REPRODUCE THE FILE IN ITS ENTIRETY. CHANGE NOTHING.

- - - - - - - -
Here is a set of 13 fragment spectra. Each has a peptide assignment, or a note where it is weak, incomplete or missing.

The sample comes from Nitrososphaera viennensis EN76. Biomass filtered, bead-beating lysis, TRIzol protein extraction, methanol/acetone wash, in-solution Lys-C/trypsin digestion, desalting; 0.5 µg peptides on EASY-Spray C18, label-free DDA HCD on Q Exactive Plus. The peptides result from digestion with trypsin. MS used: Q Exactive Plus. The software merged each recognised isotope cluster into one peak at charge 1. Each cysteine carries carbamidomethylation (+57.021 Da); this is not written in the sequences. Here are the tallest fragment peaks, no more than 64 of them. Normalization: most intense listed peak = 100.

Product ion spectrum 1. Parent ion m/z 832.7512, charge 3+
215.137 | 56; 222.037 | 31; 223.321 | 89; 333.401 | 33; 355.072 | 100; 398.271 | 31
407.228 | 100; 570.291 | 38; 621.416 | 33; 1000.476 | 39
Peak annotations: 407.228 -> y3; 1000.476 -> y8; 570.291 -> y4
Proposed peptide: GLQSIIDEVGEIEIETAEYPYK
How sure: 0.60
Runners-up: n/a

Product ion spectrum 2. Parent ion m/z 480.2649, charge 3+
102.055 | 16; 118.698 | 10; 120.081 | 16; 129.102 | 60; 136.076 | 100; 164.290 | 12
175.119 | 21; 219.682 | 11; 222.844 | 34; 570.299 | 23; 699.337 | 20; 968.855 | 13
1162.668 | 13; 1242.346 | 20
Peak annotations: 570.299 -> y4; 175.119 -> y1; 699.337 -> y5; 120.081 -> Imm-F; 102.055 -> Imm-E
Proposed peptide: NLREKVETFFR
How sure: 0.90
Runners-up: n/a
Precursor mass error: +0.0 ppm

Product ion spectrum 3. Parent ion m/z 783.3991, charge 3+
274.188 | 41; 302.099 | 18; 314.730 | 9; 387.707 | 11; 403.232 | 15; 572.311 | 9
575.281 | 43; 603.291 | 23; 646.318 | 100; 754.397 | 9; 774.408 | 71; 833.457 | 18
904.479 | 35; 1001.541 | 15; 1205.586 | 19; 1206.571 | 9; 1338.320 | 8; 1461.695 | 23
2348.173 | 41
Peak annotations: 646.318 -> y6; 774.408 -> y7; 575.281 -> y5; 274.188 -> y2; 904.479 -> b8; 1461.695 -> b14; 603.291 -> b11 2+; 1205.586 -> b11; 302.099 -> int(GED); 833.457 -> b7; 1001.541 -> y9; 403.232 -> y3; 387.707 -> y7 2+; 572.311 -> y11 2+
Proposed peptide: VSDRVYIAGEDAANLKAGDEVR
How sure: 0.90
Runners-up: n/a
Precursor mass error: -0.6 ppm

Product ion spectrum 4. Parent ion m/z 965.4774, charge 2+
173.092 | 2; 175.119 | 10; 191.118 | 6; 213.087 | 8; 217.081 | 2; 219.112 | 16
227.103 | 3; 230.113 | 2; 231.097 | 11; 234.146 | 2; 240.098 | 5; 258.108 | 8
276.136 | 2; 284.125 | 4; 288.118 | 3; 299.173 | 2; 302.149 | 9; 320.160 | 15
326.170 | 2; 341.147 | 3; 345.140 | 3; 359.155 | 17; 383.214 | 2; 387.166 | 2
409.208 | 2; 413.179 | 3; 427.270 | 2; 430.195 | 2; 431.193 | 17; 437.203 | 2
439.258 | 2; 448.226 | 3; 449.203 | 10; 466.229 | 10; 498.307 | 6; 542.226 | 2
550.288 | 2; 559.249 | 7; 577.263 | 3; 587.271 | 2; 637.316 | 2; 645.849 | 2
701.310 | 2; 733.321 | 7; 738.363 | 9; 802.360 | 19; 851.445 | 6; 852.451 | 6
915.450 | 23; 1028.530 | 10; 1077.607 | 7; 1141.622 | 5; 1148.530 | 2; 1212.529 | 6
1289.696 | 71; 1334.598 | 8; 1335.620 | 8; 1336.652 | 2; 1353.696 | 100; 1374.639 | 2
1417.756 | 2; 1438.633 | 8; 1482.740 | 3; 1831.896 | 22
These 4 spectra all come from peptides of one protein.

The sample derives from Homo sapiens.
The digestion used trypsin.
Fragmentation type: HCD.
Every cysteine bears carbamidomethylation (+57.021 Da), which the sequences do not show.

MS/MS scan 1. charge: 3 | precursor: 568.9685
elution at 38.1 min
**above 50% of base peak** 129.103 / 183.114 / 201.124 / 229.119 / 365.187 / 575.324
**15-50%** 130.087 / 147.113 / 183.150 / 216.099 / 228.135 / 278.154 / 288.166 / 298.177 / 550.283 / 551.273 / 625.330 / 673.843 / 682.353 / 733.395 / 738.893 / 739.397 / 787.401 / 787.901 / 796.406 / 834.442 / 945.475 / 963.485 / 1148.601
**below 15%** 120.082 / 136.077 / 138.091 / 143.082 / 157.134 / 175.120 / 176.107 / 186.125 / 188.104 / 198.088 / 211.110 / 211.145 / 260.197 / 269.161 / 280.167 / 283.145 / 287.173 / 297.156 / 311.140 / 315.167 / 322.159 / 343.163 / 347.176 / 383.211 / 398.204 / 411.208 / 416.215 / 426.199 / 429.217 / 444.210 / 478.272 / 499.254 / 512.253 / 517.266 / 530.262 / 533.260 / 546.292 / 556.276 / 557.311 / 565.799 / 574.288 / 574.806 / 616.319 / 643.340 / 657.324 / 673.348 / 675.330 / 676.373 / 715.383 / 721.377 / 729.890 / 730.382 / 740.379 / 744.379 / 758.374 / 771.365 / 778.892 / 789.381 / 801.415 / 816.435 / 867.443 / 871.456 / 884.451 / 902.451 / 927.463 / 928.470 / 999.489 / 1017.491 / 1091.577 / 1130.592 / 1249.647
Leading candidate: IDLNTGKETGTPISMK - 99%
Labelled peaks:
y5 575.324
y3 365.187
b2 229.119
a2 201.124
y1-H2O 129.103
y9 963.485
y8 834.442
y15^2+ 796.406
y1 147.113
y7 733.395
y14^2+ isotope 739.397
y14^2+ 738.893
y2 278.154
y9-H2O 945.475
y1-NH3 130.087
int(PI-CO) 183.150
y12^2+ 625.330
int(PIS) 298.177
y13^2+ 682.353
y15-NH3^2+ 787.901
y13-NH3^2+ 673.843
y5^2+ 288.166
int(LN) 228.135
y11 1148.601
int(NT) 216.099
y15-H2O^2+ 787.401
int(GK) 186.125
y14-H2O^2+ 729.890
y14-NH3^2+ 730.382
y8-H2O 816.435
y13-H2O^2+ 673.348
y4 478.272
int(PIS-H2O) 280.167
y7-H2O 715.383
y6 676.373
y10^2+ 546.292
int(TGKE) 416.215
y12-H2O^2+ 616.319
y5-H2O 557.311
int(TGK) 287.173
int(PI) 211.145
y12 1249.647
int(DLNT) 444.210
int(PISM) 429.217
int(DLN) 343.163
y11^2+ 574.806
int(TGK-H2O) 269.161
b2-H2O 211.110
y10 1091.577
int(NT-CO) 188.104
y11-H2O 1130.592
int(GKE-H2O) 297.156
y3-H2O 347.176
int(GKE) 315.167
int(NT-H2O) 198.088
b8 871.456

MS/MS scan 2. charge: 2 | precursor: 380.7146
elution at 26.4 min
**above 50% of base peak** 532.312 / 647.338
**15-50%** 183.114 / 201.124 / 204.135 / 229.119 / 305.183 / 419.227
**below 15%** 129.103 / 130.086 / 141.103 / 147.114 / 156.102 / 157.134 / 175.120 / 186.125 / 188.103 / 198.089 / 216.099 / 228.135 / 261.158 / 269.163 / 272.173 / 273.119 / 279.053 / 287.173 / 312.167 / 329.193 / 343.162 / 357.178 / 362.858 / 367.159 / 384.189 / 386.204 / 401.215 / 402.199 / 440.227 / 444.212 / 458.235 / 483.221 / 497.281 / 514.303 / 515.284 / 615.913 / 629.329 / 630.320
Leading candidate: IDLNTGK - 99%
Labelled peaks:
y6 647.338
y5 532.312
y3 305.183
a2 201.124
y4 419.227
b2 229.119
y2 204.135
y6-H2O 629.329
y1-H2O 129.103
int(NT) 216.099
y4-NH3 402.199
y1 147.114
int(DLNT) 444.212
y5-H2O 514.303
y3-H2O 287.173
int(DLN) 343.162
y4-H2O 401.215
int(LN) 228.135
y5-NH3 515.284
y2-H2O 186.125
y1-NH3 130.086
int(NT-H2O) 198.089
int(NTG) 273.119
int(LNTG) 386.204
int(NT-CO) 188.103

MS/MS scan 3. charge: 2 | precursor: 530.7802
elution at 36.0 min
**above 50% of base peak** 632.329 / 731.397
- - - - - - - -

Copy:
Here is a set of 13 fragment spectra. Each has a peptide assignment, or a note where it is weak, incomplete or missing.

The sample comes from Nitrososphaera viennensis EN76. Biomass filtered, bead-beating lysis, TRIzol protein extraction, methanol/acetone wash, in-solution Lys-C/trypsin digestion, desalting; 0.5 µg peptides on EASY-Spray C18, label-free DDA HCD on Q Exactive Plus. The peptides result from digestion with trypsin. MS used: Q Exactive Plus. The software merged each recognised isotope cluster into one peak at charge 1. Each cysteine carries carbamidomethylation (+57.021 Da); this is not written in the sequences. Here are the tallest fragment peaks, no more than 64 of them. Normalization: most intense listed peak = 100.

Product ion spectrum 1. Parent ion m/z 832.7512, charge 3+
215.137 | 56; 222.037 | 31; 223.321 | 89; 333.401 | 33; 355.072 | 100; 398.271 | 31
407.228 | 100; 570.291 | 38; 621.416 | 33; 1000.476 | 39
Peak annotations: 407.228 -> y3; 1000.476 -> y8; 570.291 -> y4
Proposed peptide: GLQSIIDEVGEIEIETAEYPYK
How sure: 0.60
Runners-up: n/a

Product ion spectrum 2. Parent ion m/z 480.2649, charge 3+
102.055 | 16; 118.698 | 10; 120.081 | 16; 129.102 | 60; 136.076 | 100; 164.290 | 12
175.119 | 21; 219.682 | 11; 222.844 | 34; 570.299 | 23; 699.337 | 20; 968.855 | 13
1162.668 | 13; 1242.346 | 20
Peak annotations: 570.299 -> y4; 175.119 -> y1; 699.337 -> y5; 120.081 -> Imm-F; 102.055 -> Imm-E
Proposed peptide: NLREKVETFFR
How sure: 0.90
Runners-up: n/a
Precursor mass error: +0.0 ppm

Product ion spectrum 3. Parent ion m/z 783.3991, charge 3+
274.188 | 41; 302.099 | 18; 314.730 | 9; 387.707 | 11; 403.232 | 15; 572.311 | 9
575.281 | 43; 603.291 | 23; 646.318 | 100; 754.397 | 9; 774.408 | 71; 833.457 | 18
904.479 | 35; 1001.541 | 15; 1205.586 | 19; 1206.571 | 9; 1338.320 | 8; 1461.695 | 23
2348.173 | 41
Peak annotations: 646.318 -> y6; 774.408 -> y7; 575.281 -> y5; 274.188 -> y2; 904.479 -> b8; 1461.695 -> b14; 603.291 -> b11 2+; 1205.586 -> b11; 302.099 -> int(GED); 833.457 -> b7; 1001.541 -> y9; 403.232 -> y3; 387.707 -> y7 2+; 572.311 -> y11 2+
Proposed peptide: VSDRVYIAGEDAANLKAGDEVR
How sure: 0.90
Runners-up: n/a
Precursor mass error: -0.6 ppm

Product ion spectrum 4. Parent ion m/z 965.4774, charge 2+
173.092 | 2; 175.119 | 10; 191.118 | 6; 213.087 | 8; 217.081 | 2; 219.112 | 16
227.103 | 3; 230.113 | 2; 231.097 | 11; 234.146 | 2; 240.098 | 5; 258.108 | 8
276.136 | 2; 284.125 | 4; 288.118 | 3; 299.173 | 2; 302.149 | 9; 320.160 | 15
326.170 | 2; 341.147 | 3; 345.140 | 3; 359.155 | 17; 383.214 | 2; 387.166 | 2
409.208 | 2; 413.179 | 3; 427.270 | 2; 430.195 | 2; 431.193 | 17; 437.203 | 2
439.258 | 2; 448.226 | 3; 449.203 | 10; 466.229 | 10; 498.307 | 6; 542.226 | 2
550.288 | 2; 559.249 | 7; 577.263 | 3; 587.271 | 2; 637.316 | 2; 645.849 | 2
701.310 | 2; 733.321 | 7; 738.363 | 9; 802.360 | 19; 851.445 | 6; 852.451 | 6
915.450 | 23; 1028.530 | 10; 1077.607 | 7; 1141.622 | 5; 1148.530 | 2; 1212.529 | 6
1289.696 | 71; 1334.598 | 8; 1335.620 | 8; 1336.652 | 2; 1353.696 | 100; 1374.639 | 2
1417.756 | 2; 1438.633 | 8; 1482.740 | 3; 1831.896 | 22
These 4 spectra all come from peptides of one protein.

The sample derives from Homo sapiens.
The digestion used trypsin.
Fragmentation type: HCD.
Every cysteine bears carbamidomethylation (+57.021 Da), which the sequences do not show.

MS/MS scan 1. charge: 3 | precursor: 568.9685
elution at 38.1 min
**above 50% of base peak** 129.103 / 183.114 / 201.124 / 229.119 / 365.187 / 575.324
**15-50%** 130.087 / 147.113 / 183.150 / 216.099 / 228.135 / 278.154 / 288.166 / 298.177 / 550.283 / 551.273 / 625.330 / 673.843 / 682.353 / 733.395 / 738.893 / 739.397 / 787.401 / 787.901 / 796.406 / 834.442 / 945.475 / 963.485 / 1148.601
**below 15%** 120.082 / 136.077 / 138.091 / 143.082 / 157.134 / 175.120 / 176.107 / 186.125 / 188.104 / 198.088 / 211.110 / 211.145 / 260.197 / 269.161 / 280.167 / 283.145 / 287.173 / 297.156 / 311.140 / 315.167 / 322.159 / 343.163 / 347.176 / 383.211 / 398.204 / 411.208 / 416.215 / 426.199 / 429.217 / 444.210 / 478.272 / 499.254 / 512.253 / 517.266 / 530.262 / 533.260 / 546.292 / 556.276 / 557.311 / 565.799 / 574.288 / 574.806 / 616.319 / 643.340 / 657.324 / 673.348 / 675.330 / 676.373 / 715.383 / 721.377 / 729.890 / 730.382 / 740.379 / 744.379 / 758.374 / 771.365 / 778.892 / 789.381 / 801.415 / 816.435 / 867.443 / 871.456 / 884.451 / 902.451 / 927.463 / 928.470 / 999.489 / 1017.491 / 1091.577 / 1130.592 / 1249.647
Leading candidate: IDLNTGKETGTPISMK - 99%
Labelled peaks:
y5 575.324
y3 365.187
b2 229.119
a2 201.124
y1-H2O 129.103
y9 963.485
y8 834.442
y15^2+ 796.406
y1 147.113
y7 733.395
y14^2+ isotope 739.397
y14^2+ 738.893
y2 278.154
y9-H2O 945.475
y1-NH3 130.087
int(PI-CO) 183.150
y12^2+ 625.330
int(PIS) 298.177
y13^2+ 682.353
y15-NH3^2+ 787.901
y13-NH3^2+ 673.843
y5^2+ 288.166
int(LN) 228.135
y11 1148.601
int(NT) 216.099
y15-H2O^2+ 787.401
int(GK) 186.125
y14-H2O^2+ 729.890
y14-NH3^2+ 730.382
y8-H2O 816.435
y13-H2O^2+ 673.348
y4 478.272
int(PIS-H2O) 280.167
y7-H2O 715.383
y6 676.373
y10^2+ 546.292
int(TGKE) 416.215
y12-H2O^2+ 616.319
y5-H2O 557.311
int(TGK) 287.173
int(PI) 211.145
y12 1249.647
int(DLNT) 444.210
int(PISM) 429.217
int(DLN) 343.163
y11^2+ 574.806
int(TGK-H2O) 269.161
b2-H2O 211.110
y10 1091.577
int(NT-CO) 188.104
y11-H2O 1130.592
int(GKE-H2O) 297.156
y3-H2O 347.176
int(GKE) 315.167
int(NT-H2O) 198.088
b8 871.456

MS/MS scan 2. charge: 2 | precursor: 380.7146
elution at 26.4 min
**above 50% of base peak** 532.312 / 647.338
**15-50%** 183.114 / 201.124 / 204.135 / 229.119 / 305.183 / 419.227
**below 15%** 129.103 / 130.086 / 141.103 / 147.114 / 156.102 / 157.134 / 175.120 / 186.125 / 188.103 / 198.089 / 216.099 / 228.135 / 261.158 / 269.163 / 272.173 / 273.119 / 279.053 / 287.173 / 312.167 / 329.193 / 343.162 / 357.178 / 362.858 / 367.159 / 384.189 / 386.204 / 401.215 / 402.199 / 440.227 / 444.212 / 458.235 / 483.221 / 497.281 / 514.303 / 515.284 / 615.913 / 629.329 / 630.320
Leading candidate: IDLNTGK - 99%
Labelled peaks:
y6 647.338
y5 532.312
y3 305.183
a2 201.124
y4 419.227
b2 229.119
y2 204.135
y6-H2O 629.329
y1-H2O 129.103
int(NT) 216.099
y4-NH3 402.199
y1 147.114
int(DLNT) 444.212
y5-H2O 514.303
y3-H2O 287.173
int(DLN) 343.162
y4-H2O 401.215
int(LN) 228.135
y5-NH3 515.284
y2-H2O 186.125
y1-NH3 130.086
int(NT-H2O) 198.089
int(NTG) 273.119
int(LNTG) 386.204
int(NT-CO) 188.103

MS/MS scan 3. charge: 2 | precursor: 530.7802
elution at 36.0 min
**above 50% of base peak** 632.329 / 731.397